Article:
Africa, as a continent,Â has been on the up for some time now. Economically speaking, the surge in foreign investment has been a result of more factors than can be contained in this article. However, the situation in Nigeria is one of the most intriguing and promising. The most populous country in Africa with over 200 million citizens, was once seen as a jewel in the continent’sÂ crown, laden with natural resources and well-defined legal, logistical and financial sectors – itâs no surprise that Nigeria has since been labeled an emerging market by the World Bank.
Oil is synonymous with Nigeriaâs successes, but also its failures. With oil production never quite large enough to rival the âeconomic miraclesâ seen in the middle-east, the oil industry has drawn in more issues than solutions, for example, pushing up the value of Nigerian currency, naira, to a level that stopped other industries from being able to compete. Links to corruption and a lack of inefficient production mechanisms did no favors either.
However, there is hope on the horizon for the verdant nation. Nigeria is finally making major moves away from its reliance on crude oil, and the results are beginning to show. That’s notÂ reflected just in its booming stock valuations, but also in a flourishing energy sectorÂ – a sector that could be the foundation that Nigeria builds its future on.
The Financial Derivatives Company (FDC) made headlines when they placed Nigerian equities as the âbest investment assetâ class to hedge against inflation between August 2020 and 2021. This was notable, as Bloomberg also ranked the NSE as the best-performing stock market among the 93 other global equity indexes.
Nigeria has benefited from being one of the few African nations to pay off its debt to the âParis Clubâ – a group of officials from major creditor countries – a feat few other African nations can rival. Itâs one of a few reasons Nigeria has relatively low public and external debt, along with a high GDP, economically liberal government policies, and a notable shift towards renewable and agricultural industries over its oil-rich roots.
For these reasons, investment has flooded in, and CFD stock shares in Nigerian companies have been highly attractive to investors as online services have allowed people to trade on markets from around the world. CFD traders look for potential, and renewables are at the forefront of that. There are governmental targets to expand secure access to energy to 90% of the Nigerian population by 2030 and a third is to be derived from renewable sources. For the investors, this is the perfect blend of emergence to maturity, combined with a relatively affordable cost to invest in the Nigerian industry.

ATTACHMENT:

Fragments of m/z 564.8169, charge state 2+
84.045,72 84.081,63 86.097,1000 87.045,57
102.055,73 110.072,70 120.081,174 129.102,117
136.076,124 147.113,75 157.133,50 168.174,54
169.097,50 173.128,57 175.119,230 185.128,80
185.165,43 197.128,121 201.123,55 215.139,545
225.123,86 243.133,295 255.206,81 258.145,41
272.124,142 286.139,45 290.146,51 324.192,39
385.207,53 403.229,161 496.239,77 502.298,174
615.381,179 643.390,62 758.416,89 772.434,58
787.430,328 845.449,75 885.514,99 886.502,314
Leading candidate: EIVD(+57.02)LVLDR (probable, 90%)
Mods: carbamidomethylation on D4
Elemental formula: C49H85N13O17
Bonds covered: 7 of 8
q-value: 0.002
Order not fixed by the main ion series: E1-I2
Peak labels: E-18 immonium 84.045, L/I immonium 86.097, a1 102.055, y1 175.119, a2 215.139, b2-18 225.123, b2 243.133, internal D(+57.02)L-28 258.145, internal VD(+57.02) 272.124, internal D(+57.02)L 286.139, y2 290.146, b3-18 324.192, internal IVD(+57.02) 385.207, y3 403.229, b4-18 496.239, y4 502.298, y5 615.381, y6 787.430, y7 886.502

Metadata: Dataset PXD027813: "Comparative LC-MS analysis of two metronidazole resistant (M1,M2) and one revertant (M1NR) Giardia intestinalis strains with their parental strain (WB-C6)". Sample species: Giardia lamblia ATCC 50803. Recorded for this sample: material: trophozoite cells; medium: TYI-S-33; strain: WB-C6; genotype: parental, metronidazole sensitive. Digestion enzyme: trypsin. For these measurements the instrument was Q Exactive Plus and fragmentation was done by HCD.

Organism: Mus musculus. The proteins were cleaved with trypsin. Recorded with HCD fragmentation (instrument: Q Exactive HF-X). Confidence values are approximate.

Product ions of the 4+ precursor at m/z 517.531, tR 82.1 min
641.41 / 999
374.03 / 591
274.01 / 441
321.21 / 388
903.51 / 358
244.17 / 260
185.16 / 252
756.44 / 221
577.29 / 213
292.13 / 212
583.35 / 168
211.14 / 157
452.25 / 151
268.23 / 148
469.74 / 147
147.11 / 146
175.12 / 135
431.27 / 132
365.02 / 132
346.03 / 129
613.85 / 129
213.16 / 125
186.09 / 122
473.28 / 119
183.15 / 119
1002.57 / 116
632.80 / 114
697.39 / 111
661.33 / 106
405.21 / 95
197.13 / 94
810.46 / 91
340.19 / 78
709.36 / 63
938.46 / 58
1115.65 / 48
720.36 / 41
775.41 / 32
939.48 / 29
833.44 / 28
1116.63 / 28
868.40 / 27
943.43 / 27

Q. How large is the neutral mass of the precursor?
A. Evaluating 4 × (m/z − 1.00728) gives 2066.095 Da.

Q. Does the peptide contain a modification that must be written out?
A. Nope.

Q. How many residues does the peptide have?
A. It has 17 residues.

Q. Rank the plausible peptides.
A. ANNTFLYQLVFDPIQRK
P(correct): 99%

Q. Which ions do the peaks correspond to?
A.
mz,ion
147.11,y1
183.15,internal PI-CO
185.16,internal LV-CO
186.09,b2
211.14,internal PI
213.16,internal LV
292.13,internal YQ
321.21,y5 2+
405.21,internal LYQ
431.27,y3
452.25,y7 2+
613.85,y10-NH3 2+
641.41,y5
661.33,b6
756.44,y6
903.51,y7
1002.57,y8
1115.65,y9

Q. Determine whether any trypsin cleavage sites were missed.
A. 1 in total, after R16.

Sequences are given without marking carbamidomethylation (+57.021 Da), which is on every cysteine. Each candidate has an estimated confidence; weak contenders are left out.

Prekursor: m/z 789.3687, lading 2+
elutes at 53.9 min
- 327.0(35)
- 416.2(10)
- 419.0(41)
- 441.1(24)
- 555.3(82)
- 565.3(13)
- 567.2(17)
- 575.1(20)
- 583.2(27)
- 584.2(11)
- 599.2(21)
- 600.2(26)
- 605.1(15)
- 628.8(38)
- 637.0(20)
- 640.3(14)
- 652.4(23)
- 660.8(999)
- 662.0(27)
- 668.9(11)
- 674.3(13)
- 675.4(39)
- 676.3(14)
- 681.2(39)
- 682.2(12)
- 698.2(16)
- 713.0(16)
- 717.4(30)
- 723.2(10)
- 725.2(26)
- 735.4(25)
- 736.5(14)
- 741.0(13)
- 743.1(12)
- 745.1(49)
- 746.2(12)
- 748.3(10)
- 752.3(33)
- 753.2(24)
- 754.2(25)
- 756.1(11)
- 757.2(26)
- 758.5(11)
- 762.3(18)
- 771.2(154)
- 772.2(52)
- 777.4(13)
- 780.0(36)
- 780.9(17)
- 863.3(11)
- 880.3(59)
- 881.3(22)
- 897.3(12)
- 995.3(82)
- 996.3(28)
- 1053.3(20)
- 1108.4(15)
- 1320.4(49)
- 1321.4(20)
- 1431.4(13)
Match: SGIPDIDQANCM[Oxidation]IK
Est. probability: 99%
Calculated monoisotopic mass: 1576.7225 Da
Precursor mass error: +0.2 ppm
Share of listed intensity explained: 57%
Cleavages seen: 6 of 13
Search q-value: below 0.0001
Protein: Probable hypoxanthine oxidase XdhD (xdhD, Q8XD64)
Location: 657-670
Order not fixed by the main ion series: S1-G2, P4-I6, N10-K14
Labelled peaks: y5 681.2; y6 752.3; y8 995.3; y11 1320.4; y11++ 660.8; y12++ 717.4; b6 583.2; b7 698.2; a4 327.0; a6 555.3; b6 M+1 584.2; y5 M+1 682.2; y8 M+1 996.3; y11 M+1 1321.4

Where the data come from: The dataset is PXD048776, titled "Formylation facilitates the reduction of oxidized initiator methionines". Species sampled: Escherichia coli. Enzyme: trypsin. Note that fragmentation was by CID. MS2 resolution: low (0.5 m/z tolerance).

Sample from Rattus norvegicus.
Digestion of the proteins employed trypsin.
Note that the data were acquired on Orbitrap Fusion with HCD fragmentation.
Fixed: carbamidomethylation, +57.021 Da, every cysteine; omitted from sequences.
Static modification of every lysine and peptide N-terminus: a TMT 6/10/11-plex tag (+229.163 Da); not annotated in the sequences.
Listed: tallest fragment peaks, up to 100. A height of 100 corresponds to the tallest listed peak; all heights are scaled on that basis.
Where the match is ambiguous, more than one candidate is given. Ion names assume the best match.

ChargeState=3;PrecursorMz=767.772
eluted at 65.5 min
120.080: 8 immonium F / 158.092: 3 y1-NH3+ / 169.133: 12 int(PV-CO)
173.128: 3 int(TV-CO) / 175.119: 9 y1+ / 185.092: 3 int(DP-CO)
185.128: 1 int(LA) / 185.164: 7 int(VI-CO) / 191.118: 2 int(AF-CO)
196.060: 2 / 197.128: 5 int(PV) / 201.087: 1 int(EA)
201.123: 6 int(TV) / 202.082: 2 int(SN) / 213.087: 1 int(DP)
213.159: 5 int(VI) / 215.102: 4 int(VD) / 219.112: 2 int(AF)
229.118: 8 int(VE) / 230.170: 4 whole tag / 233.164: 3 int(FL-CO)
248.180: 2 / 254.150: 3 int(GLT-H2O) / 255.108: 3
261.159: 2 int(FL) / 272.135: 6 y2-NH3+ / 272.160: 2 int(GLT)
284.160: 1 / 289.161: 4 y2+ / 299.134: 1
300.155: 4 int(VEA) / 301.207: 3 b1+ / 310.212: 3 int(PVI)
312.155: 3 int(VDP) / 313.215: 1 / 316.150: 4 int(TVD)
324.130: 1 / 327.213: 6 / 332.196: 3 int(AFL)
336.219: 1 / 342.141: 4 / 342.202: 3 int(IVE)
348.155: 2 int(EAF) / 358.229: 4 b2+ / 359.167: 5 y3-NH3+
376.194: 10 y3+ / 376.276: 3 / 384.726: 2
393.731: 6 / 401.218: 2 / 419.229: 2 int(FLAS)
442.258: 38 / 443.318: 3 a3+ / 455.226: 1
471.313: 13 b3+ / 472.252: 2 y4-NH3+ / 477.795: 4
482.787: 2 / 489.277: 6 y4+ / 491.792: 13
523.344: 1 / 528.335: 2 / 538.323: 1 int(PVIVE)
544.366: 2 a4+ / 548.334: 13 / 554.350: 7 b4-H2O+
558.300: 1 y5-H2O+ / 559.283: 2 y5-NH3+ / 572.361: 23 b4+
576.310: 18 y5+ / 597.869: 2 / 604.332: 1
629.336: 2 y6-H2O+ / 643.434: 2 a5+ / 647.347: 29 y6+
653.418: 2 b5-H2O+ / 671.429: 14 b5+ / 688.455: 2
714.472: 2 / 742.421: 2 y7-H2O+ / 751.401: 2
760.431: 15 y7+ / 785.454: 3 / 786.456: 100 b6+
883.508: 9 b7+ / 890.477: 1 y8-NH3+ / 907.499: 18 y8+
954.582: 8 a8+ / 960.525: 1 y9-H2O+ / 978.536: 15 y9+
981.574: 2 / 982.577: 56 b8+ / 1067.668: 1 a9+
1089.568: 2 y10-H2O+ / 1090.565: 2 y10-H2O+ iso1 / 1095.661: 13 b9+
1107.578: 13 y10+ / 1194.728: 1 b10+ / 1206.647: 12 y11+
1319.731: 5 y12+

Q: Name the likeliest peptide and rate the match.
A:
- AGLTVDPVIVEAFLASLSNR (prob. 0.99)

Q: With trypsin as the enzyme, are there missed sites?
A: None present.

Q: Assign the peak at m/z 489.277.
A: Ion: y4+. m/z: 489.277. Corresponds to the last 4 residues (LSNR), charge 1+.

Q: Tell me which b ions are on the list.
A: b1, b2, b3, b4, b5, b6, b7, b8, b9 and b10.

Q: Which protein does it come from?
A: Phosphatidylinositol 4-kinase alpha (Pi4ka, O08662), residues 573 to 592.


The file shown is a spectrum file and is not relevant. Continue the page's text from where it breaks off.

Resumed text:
Bigger and Better
Nigeria is on a mission to reinvent its industrial infrastructure too. There is an opportunity for a country blessed with a warm, sunny and tropical climate to shift its inefficient reliance on diesel-powered generators (a product of its oil supplies) and begin to increase the industrial share of jobs in the country. Itâs a jarring statistic, but 1 in 8 of those joining the working-age population over the next 30 years will be Nigerian.
The potential for Nigeria to experience a China-esque explosion of the industry is not out of the question, especially in light of its business-friendly policies and need to cut ties with the oil barrels which have stifled growth in the country for so long. The influx of investment is tied implicitly to bright potential or expectation of growth in the future. The continued commitment to greener and more efficient forms of energy productionÂ is likely to keep those foreign investorsÂ happy. The hope will be, given more time and external monetary resources, that Nigeria can reassert itself as a jewel in Africaâs crown and a spearhead of renewables in the region.